Jamaica, and the rest of the Caribbean, could be under-reporting growth figures, due to how the Gross Domestic Product (GDP) is calculated.
This is the view of State Minister for Foreign Affairs and Foreign Trade, Hon. Arnoldo Brown, who has called on business interests and academics in the region to advocate for changes in how the GDP is used as a measurement of economic growth.
Mr. Brown, who was speaking at the 4th Management Consulting Business Symposium hosted by the Caribbean Export Development Agency on Tuesday (June 19) at the Ritz Carlton Hotel in Montego Bay, cited a World Bank report, which indicated that for years, growth in Jamaica has been underestimated.
He said the Bank is of the view that Jamaica has been growing, “not by the anemic one per cent or half-a-per cent, but by close to six per cent per annum."
According to Mr. Brown, GDP, as calculated, does not adequately capture the services sector, including tourism on which many economies in the region depend.
“GDP doesn’t (adequately) take account of the services sector. GDP measurement is still heavily reliant on trade in goods, and even though they say services…is like an appendix, it is not taken seriously. If we are unable to accurately and precisely measure the demand for our services, then, we cannot gauge policy to facilitate the growth in those particular areas,” he told the forum.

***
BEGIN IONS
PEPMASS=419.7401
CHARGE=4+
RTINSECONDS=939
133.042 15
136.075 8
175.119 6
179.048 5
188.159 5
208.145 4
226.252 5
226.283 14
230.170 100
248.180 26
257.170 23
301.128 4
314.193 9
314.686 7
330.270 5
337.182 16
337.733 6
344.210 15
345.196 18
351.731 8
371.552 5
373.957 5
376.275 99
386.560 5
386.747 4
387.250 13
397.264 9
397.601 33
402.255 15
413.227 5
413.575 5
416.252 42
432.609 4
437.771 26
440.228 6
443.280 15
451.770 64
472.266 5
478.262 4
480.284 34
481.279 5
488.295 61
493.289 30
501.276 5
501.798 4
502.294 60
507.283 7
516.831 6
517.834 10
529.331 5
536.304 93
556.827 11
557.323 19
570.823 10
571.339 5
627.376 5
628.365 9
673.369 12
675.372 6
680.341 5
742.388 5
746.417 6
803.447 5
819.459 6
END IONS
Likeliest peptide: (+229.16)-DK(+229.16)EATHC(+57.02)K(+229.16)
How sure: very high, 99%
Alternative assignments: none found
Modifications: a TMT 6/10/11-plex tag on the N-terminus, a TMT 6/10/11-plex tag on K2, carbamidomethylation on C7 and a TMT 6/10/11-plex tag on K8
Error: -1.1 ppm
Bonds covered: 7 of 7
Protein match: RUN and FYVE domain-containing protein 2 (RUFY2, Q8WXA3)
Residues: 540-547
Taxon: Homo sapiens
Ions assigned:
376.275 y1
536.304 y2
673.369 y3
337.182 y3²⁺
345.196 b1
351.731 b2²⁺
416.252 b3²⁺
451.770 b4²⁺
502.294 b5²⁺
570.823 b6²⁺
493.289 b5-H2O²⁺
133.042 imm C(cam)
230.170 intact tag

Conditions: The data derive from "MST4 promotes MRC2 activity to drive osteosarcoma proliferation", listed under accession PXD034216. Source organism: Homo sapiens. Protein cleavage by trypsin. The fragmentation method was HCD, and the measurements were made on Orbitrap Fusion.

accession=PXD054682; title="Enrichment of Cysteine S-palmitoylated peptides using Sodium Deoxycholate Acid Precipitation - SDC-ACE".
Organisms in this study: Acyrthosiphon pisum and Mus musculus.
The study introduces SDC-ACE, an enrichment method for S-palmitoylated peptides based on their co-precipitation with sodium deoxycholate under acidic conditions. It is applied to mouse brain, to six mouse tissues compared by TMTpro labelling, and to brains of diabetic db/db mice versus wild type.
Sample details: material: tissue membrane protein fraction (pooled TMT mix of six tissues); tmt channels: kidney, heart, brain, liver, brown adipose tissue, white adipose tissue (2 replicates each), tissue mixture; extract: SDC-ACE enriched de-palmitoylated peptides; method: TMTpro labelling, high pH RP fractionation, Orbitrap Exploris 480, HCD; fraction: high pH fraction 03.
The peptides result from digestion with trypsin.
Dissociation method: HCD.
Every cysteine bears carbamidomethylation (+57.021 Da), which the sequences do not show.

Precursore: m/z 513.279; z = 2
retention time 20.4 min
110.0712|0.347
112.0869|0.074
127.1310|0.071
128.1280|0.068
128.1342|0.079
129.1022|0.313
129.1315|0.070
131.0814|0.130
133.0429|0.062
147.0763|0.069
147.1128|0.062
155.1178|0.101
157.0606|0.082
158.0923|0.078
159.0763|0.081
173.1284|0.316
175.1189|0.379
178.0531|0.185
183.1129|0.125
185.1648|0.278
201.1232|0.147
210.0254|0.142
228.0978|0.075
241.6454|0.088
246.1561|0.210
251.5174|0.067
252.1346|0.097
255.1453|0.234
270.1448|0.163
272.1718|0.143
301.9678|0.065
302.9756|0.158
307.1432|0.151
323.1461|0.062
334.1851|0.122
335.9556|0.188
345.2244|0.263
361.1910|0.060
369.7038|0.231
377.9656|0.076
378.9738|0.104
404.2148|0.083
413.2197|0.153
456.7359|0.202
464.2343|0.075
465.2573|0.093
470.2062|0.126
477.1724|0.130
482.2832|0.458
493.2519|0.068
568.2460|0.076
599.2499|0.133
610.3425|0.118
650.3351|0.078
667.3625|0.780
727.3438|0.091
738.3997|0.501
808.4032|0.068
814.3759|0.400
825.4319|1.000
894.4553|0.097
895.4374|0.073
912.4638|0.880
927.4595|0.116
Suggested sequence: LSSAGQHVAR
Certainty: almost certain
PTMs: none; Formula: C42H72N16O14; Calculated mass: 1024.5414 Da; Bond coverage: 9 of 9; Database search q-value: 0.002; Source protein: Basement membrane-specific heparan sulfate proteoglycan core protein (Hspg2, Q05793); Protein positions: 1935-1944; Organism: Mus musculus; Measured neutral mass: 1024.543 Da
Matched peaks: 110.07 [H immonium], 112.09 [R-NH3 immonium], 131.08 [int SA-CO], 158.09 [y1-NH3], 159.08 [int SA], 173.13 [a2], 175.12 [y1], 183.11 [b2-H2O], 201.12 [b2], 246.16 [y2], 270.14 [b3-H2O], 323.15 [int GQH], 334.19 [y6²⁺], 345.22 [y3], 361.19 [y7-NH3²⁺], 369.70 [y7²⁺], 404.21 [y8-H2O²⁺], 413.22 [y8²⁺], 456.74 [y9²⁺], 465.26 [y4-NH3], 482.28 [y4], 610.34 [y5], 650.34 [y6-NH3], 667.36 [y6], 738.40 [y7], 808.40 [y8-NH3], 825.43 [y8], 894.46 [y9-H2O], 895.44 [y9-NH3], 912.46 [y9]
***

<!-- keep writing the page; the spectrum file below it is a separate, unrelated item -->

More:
Mr. Brown noted further that while it is said that the Caribbeaneconomies are largely service-driven, little or no data exists to verify these claims due to the modality of GDP.
“One of the issues that we have to address is to get the empirical data to support or to disprove this. Solving this issue is critical, not only to the delivery of the services that we are seeking to offer, it is also important to market penetration. If services are what we are going to rely on to be competitive, we must be able to measure it empirically,” he stated.
“We, in the region, must lead in recalibrating how GDP is measured, and to actually develop a new measurement modality that takes account of the size of the services sector in our respective countries,” he stated.
GDP is defined as the market value of all final goods and services produced domestically in a single year, and is the single most important measure of macroeconomic performance.
Turning to other matters, Mr. Brown urged the regional business grouping to move with haste to forge linkages with the Caribbean Diaspora in Europe as enormous business potential exists there.
“Use these connections to open up business opportunities. We know for a fact that the Caribbean has a significant Diaspora in Europe. We have to engage them to advocate on the issue of free movement for professionals in this particular area, as well as to make connections for business opportunities,” he stated.
Mr. Brown argued that “if we make strategic alliances and partnership…that will allow us to get around to some degree, the barrier of a visa. We have to use everything that is in our power (including our Diaspora), who are at points of influence in those countries, to advocate for a revision of policies that inhibit trade."
The Caribbean Export Development Agency aims to foster an enabling environment for trade and investment within the region through regional integration, cooperation and advocacy initiatives. These are designed to position the region more effectively in the world economy.
By Garfield L. Angus, JIS Reporter